All observers can agree that right now, market prospects are extremely uncertain. What the elevated level of the VIX is saying is that many participants are concerned about the prospects of a severe move. While it is admittedly true that the more that investors buy protection, the less likely it is that they feel pressured to sell when the market trades lower - which is one reason high levels of implied volatility tend to be associated with, and may even be causal of, near-term market bottoms - the question of whether we are at a local minimum in the market and "due for a bounce" may be moot. Why do I need to catch the bottom? Why not wait until the picture becomes clearer?

True, the market is 10% cheaper than it was a month ago. But the prospects are also a lot more near-term uncertain than they were a month ago. It isn't clear to me that I need to be putting chips into the pot right now. (And by the way, the toughest lesson I ever had to learn as a trader was that doing nothing is often the right thing.) And the risks are not symmetrical - there may be only a small chance of a -10% day or a -20% week, but there is a vanishingly-small chance of an up 10% day or up 20% week. Stocks go "up on the staircase and down on the escalator," and this means that uncertain situations deserve special respect. I think we are in this sort of situation right now.

One clear difference between cards and the markets: in cards, you can win with a bad hand by bluffing your opponent into folding. In the markets, you can only win by being in the market when the odds are good, and out when the odds are not in your favor. It is okay to choose not to play.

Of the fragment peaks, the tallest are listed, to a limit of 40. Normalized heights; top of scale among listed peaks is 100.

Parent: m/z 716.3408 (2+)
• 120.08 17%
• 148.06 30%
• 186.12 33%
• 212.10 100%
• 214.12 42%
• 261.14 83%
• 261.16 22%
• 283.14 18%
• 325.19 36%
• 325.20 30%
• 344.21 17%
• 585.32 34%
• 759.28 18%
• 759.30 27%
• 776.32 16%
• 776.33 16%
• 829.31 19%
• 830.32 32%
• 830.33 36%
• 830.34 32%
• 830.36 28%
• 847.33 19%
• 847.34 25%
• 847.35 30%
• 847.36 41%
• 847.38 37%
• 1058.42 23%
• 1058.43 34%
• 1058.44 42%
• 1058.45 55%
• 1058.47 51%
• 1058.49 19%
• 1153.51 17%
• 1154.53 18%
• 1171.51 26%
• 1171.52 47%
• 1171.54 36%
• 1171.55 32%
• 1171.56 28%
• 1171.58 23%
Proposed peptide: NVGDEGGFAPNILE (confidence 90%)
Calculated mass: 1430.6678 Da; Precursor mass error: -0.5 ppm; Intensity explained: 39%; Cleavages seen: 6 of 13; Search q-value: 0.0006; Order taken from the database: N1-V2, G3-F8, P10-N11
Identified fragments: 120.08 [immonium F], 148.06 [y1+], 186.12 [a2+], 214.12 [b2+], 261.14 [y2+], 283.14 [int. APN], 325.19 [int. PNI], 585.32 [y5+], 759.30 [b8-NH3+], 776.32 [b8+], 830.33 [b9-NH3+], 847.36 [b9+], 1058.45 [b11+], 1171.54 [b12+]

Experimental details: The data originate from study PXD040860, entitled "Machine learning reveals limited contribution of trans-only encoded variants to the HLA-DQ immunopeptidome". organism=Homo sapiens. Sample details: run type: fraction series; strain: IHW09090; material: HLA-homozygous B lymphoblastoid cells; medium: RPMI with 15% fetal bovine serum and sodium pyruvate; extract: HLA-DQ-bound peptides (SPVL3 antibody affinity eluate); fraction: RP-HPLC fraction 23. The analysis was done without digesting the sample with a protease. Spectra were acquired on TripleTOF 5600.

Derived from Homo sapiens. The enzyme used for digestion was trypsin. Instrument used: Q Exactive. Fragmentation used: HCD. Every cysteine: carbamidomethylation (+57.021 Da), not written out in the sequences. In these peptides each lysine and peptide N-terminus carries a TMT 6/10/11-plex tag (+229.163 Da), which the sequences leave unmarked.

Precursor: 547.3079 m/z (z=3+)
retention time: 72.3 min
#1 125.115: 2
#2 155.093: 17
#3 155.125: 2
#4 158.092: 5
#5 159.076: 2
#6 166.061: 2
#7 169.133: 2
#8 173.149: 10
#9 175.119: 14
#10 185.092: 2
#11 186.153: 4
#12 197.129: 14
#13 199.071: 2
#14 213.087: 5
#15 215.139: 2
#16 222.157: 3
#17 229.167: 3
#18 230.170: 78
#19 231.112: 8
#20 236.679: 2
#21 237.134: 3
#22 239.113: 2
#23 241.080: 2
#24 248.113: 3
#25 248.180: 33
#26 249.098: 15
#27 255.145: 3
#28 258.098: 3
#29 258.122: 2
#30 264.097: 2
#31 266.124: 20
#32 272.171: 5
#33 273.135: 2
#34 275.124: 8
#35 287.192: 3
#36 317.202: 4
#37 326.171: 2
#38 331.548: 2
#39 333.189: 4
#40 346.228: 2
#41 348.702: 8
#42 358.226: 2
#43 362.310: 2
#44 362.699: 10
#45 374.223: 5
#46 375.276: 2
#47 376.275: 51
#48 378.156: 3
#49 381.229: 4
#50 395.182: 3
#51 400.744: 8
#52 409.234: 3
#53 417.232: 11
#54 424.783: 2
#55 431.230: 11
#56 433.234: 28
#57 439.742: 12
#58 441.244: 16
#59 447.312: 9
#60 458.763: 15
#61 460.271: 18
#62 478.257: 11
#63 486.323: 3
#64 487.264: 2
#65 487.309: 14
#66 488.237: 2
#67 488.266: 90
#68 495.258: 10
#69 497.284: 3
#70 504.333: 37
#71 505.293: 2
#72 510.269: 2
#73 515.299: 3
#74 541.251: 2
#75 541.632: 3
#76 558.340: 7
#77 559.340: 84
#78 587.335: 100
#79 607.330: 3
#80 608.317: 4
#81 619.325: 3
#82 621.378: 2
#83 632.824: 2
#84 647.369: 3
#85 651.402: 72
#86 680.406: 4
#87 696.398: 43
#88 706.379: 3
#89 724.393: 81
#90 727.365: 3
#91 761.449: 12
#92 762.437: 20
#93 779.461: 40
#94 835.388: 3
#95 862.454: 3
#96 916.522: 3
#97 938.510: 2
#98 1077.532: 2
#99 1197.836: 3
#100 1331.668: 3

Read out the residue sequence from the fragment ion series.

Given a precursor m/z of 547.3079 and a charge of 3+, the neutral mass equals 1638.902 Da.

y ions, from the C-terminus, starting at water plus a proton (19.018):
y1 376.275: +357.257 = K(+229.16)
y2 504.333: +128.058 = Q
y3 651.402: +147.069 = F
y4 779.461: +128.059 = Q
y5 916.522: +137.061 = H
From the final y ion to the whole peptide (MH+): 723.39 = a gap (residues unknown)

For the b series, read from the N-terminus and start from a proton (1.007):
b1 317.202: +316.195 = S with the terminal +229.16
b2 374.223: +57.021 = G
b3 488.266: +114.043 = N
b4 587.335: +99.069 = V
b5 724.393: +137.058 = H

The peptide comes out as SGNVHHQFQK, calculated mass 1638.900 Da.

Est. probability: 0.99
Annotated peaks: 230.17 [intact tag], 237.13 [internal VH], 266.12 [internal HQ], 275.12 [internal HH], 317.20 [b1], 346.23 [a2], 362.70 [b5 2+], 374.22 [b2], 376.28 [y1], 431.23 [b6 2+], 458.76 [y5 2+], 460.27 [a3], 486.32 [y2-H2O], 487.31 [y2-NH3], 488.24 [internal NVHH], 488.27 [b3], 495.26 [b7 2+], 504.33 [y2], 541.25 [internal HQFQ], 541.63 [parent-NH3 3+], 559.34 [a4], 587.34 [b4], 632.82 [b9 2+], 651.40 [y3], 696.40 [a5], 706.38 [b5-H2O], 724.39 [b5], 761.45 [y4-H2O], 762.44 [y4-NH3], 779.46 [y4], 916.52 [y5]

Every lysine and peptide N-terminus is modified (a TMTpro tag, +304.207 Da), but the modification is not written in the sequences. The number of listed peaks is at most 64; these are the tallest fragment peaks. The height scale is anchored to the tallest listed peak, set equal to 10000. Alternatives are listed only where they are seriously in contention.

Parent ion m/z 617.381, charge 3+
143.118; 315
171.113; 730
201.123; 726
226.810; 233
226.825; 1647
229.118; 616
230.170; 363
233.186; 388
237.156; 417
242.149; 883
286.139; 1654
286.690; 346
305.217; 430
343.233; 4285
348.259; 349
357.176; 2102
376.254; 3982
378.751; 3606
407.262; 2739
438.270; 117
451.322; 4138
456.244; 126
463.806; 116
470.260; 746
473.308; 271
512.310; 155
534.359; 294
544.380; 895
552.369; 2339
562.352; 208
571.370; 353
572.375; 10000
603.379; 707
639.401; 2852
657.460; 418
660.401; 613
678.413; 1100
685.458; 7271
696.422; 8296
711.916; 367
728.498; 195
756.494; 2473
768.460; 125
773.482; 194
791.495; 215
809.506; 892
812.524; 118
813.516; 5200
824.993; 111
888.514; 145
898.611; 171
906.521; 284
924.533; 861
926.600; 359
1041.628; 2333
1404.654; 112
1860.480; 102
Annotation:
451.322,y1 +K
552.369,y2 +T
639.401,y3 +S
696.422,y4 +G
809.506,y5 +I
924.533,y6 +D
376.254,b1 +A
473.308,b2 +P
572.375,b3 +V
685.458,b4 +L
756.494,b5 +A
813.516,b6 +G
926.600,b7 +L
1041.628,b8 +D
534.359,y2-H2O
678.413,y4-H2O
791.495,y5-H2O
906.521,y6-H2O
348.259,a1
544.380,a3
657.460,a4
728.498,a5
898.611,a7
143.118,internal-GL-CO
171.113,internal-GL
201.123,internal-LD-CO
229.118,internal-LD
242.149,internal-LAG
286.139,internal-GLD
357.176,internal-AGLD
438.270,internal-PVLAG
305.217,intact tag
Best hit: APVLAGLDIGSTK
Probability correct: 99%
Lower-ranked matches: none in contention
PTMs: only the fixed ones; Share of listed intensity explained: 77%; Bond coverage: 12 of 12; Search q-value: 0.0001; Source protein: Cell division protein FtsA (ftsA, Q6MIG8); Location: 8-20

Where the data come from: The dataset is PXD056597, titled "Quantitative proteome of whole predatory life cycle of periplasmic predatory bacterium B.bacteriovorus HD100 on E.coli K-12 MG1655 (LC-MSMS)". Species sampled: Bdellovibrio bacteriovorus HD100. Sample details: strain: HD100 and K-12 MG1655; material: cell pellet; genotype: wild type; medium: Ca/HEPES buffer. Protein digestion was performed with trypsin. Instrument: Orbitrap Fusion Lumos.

Michael Ashton

Author: Michael Ashton

Michael Ashton, CFA

Michael Ashton

Michael Ashton is Managing Principal at Enduring Investments LLC, a specialty consulting and investment management boutique that offers focused inflation-market expertise. He may be contacted through that site. He is on Twitter at @inflation_guy

Prior to founding Enduring Investments, Mr. Ashton worked as a trader, strategist, and salesman during a 20-year Wall Street career that included tours of duty at Deutsche Bank, Bankers Trust, Barclays Capital, and J.P. Morgan.

Since 2003 he has played an integral role in developing the U.S. inflation derivatives markets and is widely viewed as a premier subject matter expert on inflation products and inflation trading. While at Barclays, he traded the first interbank U.S. CPI swaps. He was primarily responsible for the creation of the CPI Futures contract that the Chicago Mercantile Exchange listed in February 2004 and was the lead market maker for that contract. Mr. Ashton has written extensively about the use of inflation-indexed products for hedging real exposures, including papers and book chapters on "Inflation and Commodities," "The Real-Feel Inflation Rate," "Hedging Post-Retirement Medical Liabilities," and "Liability-Driven Investment For Individuals." He frequently speaks in front of professional and retail audiences, both large and small. He runs the Inflation-Indexed Investing Association.

For many years, Mr. Ashton has written frequent market commentary, sometimes for client distribution and more recently for wider public dissemination. Mr. Ashton received a Bachelor of Arts degree in Economics from Trinity University in 1990 and was awarded his CFA charter in 2001.